As Emma began to regress, starting at around 13 months old, it was not just what I believed to be typically “autistic” behaviors – lack of eye contact, delayed speech, obsessive-compulsive behavior, rigidity – that regressed, but things I didn’t expect, such as the restriction of foods. Slowly, just as her speech began to disappear, so did her ability to try new foods and after a few years, a paring down of foods that were a staple to her diet fell away as well.
The following is a list of the foods Emma will eat. Anything else she refuses.
Mango Fruit Leathers
Wheat toast with Organic Raspberry Jam (must be the red labeled wheat toast from Whole Foods & The Organic Raspberry Jam from Whole Foods)
Horizon Vanilla Milk – occasionally she will drink the Horizon Chocolate Milk
Stonyfield Chocolate Yogurt (She use to eat the caramel yogurt as well, but they discontinued it.)
Motts Apple Juice (this was an issue in Costa Rica as they had a different brand and she refused to drink it, though eventually did, cut with water)
Baby Bel Cheese
Grated Cheddar Cheese – must be orange
Chips Ahoy (she will not eat any other kind of cookie)
As a baby Emma was a healthy eater and tried just about anything I put in front of her. At 9 months she ate a mushroom-barley soup I made. I recorded this milestone in her baby book.
Many people believe that autistic children are unable to process gluten and dairy, others believe that their child has food intolerances which adversely effect their behavior and some believe that a gluten free/casein free diet has cured their child of autism. While I have never met a cured autistic child or personally know anyone who has, I do know of one child who clearly functions better without dairy in their diet and a number of autistic children who are allergic to a variety of foods.
In October of 2004, we began working with a DAN (acronym for Defeat Autism Now) doctor who was also a pediatric nutritionist/allergist. We removed all dairy and wheat from Emma’s diet. At that point she was eating a limited, but varied amount of foods such as scrambled eggs with cheese, a wide variety of fruits, all flavors of yogurt, ham, turkey, chicken, dried fruits, carrots, etc. In retrospect her diet seemed limitless in comparison to what she whittled it down to.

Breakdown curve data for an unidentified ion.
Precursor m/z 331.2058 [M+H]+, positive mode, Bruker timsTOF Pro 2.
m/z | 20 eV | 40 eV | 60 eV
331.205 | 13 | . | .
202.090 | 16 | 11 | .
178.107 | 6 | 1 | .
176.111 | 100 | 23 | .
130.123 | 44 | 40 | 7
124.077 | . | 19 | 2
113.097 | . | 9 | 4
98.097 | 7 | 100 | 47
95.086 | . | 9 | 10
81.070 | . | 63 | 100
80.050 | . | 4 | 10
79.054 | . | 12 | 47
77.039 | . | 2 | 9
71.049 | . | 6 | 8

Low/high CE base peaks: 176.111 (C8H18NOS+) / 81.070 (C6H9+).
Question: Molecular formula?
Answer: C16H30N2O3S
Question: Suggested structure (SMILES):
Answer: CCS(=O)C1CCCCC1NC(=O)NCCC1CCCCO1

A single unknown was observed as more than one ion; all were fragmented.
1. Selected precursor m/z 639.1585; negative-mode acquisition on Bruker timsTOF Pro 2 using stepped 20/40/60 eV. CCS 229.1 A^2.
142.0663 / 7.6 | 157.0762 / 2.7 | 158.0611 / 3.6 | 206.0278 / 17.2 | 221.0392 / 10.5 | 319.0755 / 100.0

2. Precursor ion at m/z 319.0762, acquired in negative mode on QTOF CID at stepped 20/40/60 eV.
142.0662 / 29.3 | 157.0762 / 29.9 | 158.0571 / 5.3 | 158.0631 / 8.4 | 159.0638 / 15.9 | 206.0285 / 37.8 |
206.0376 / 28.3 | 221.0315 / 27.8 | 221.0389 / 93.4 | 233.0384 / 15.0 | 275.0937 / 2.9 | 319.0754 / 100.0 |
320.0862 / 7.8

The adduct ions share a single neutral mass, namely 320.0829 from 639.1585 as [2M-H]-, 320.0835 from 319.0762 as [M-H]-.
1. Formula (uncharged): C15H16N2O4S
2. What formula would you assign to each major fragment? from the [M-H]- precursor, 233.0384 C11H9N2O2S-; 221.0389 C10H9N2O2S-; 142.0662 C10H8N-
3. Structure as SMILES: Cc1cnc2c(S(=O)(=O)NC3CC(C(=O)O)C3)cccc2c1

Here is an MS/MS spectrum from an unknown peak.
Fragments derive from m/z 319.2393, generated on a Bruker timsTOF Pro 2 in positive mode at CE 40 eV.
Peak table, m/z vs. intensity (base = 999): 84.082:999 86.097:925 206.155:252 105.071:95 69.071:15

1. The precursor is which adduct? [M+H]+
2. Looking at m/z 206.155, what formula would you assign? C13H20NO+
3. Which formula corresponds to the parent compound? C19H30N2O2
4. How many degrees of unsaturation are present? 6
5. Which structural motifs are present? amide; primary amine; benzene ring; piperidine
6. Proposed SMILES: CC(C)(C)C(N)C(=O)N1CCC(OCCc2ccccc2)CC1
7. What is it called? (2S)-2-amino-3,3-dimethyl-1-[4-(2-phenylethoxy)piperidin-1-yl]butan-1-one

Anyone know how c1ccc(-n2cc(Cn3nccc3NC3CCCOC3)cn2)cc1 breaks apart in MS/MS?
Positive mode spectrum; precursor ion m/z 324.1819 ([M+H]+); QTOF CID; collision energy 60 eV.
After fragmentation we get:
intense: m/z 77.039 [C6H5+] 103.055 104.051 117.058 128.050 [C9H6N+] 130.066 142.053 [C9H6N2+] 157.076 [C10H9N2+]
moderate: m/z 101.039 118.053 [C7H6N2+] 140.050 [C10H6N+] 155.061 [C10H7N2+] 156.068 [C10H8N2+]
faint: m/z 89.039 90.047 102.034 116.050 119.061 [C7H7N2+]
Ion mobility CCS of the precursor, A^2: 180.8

Once on the gluten free/casein free diet she refused to eat any new foods to substitute for the old. I stayed up, often until after midnight, baking wheat-free breads made from rice flour, almond flour, and almond butter. I found web sites that specialized in casein free/gluten free products and recipes. I developed a way to make my own organic pureed fruit leathers, which I spread onto baking sheets and dried in a low heated oven for 10 hours or over night. To celebrate her third birthday I made an entire menu of gluten free/casein free foods. Emma would not touch any of it. Even refusing the birthday cake I made, which everyone else seemed to like, including Nic. Though he confided in me later that he didn’t like it as much as a ‘normal’ cake, but didn’t want to hurt my feelings.
After three and a half months and no change in her behavior, other than a 10% loss of body weight, we took her off the diet and slowly introduced her old foods that she once loved. Only now she refused to eat most of the old “fail-proof” foods too. It was as though she never liked them to begin with. The DAN doctor advised us to introduce one food we knew she liked – we chose cheddar cheese – and to give her a great deal of it and then wait to see if we saw a discernable change. I gave her several ounces of cheese, which she ate and then waited to see what would happen. After several days and no change, the nutritionist advised us to introduce yet another food. We repeated this exercise over and over again.
Occasionally now Emma will take a ‘bite’ of some other food – say grilled chicken – with great reluctance and protest. I remember a friend telling me about her sister who refused to eat any foods that were not “white”. I was horrified by the story and remember thinking I would never have a child like that, as I prided myself in being an excellent cook and would never tolerate that sort of “behavior.” I have since come around to the pick-your-battles way of thinking. The food battle is one I am just not willing to engage in any longer.
Late at night when I am caught in a cycle of worries, I console myself with the idea that there are certain indigenous populations that survive quite well on extremely limited foods, such as a group of Eskimos who survive on whale blubber and little else. For now that consolation will have to do.